Losing a Sibling
The death of a sibling is the most neglected loss in adult life. Loss of a sibling means loss of someone who knew your formative past. Siblings are often our emotionally closest relatives. For that reason, “Survivors Guilt” and guilt over unresolved issues like rivalry with the sibling might linger for a long time.
When adults lose a sibling, they often feel abandoned by society. Sympathy is extended to parents, or to the sibling’s spouse and children, but brothers and sisters are supposed to “get over it” quickly so they can comfort others or “replace” the lost sibling. This is one reason why adult sibling loss falls into the category of “disenfranchised grief.” When society fails to validate the grief and sadness of siblings, they do not receive the support necessary to heal. There is a tendency for the grieving sibling to then go into hiding with their feelings.
When someone has been a part of your life since birth, they are part of the energy field or background from which you live your life, and as such they are essential. They make up part of the unbroken wholeness that defines who you are. When the first child is born, s/he develops certain characteristics and talents. The children born later are likely to choose different characteristics and excel in different disciplines in order to be distinguishable. If the first child wants to become a great athlete, the next sibling might chose to excel in academics. The siblings support each other through their differences. In doing so, siblings actually loan each other their strengths and divide their “territories”. When one of the siblings dies, that strength is lost, and the survivor’s identity dies with it. You’re no longer the “older sister” or the “goofy one”. It takes time to learn how to live your life again. You have to grow within yourself the parts once carried by your sister or brother. You don’t “get over” this. You change, grow and become a new person.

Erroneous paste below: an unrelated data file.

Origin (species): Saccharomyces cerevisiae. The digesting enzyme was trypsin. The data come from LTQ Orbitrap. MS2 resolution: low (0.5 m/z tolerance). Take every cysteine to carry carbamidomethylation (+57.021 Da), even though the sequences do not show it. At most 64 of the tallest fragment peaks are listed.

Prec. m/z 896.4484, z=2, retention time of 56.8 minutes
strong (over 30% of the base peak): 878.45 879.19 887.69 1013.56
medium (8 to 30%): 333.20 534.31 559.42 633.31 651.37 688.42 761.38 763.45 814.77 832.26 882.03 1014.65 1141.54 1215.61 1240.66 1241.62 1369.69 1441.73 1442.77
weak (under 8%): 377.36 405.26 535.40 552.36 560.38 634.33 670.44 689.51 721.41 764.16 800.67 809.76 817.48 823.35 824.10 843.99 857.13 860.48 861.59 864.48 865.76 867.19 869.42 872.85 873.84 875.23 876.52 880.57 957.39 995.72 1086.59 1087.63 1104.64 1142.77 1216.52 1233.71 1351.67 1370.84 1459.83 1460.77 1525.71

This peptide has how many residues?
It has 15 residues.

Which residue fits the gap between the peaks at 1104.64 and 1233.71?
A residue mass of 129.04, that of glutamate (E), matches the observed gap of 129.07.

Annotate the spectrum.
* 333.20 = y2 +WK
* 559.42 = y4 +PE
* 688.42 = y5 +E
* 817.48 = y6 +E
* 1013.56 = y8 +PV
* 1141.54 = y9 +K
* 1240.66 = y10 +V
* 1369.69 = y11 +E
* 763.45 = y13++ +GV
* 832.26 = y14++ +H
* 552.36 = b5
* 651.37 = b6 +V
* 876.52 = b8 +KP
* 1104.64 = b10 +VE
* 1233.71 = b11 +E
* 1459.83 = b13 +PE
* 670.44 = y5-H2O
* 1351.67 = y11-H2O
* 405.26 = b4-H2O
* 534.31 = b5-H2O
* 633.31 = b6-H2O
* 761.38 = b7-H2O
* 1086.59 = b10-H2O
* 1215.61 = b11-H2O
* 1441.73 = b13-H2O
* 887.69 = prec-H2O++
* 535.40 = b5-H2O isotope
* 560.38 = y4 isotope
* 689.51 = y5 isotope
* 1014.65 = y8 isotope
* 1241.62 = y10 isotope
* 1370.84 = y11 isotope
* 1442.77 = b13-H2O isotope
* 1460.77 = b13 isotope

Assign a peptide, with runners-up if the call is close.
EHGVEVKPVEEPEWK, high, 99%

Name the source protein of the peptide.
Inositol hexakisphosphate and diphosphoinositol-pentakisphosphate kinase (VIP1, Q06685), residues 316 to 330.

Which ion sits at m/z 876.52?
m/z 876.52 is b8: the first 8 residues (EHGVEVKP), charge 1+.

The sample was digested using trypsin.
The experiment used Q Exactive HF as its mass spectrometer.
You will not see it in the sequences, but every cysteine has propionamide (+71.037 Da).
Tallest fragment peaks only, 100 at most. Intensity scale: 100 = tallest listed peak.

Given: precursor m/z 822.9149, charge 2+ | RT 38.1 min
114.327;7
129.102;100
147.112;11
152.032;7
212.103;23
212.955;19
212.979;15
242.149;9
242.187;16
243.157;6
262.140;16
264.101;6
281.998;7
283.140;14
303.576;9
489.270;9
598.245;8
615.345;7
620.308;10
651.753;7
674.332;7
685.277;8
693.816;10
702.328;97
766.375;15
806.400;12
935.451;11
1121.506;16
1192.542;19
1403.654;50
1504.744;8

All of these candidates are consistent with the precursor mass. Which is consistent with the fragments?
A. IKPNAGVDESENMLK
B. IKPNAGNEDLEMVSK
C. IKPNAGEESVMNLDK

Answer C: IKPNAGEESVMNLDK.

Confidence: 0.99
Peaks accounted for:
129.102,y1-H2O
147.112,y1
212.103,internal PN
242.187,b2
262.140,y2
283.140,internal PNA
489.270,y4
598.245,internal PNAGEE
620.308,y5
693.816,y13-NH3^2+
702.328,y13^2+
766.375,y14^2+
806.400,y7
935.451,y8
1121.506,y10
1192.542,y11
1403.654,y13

Not only have you lost the actual person and your relationship with them, but you have lost the part they would have played in your future. You go on to marry, have children, succeed or fail. Each event underlines the terrible realization that your sister or brother is not there to share it. Forever after, all events, no matter how wonderful, have a bittersweet flavor. So-called anniversary reactions can plague the surviving sibling on birthdays or holidays and other special occasions.
What prevents many bereaved siblings from processing their own grief is their desire to protect someone—perhaps their parents, spouse or children. The focus on being there for someone else forces them to put their own grief process on hold. One of the most commonly noted responses to sibling loss is that surviving siblings learn to support the grief of others. They become “compulsive caregivers”: They have been there—they know what it is like—so they can listen to others who are grieving.
This can be carried too far. Compulsive caregivers live on the periphery of their own existence and strength, focusing so much energy outside themselves that they become empty, over-stressed and sometimes clinically depressed. They might appear harsh, speaking in short, quick sentences while denying their own underlying pain. The un-felt feelings then become a heavy burden that prevents the sufferer from becoming his or her best self.
To help resolve this compulsive caregiving, it is helpful to confront our own sadness and pain, own it and feel it as deeply as we need to. John Gray says, “What you feel, you can heal.” This is the best route to growing through grief. You may need to talk about every detail of the death and express the associated feelings over and over until you wear out the pain.
A common worry after the loss of a sibling is “Am I next?” When adult siblings die, it is natural to question your own mortality and wonder how many years you may have left on this planet. Our siblings are our peers. Experiencing them die comes close to experience our own death. Society may not recognize the intensity of sibling loss, but bereaved siblings know that the loss has a real, sometimes devastating impact on them. You yourself may have to educate the people around you and ask for their much-needed support. Assert yourself and ask for what you need. It does get easier.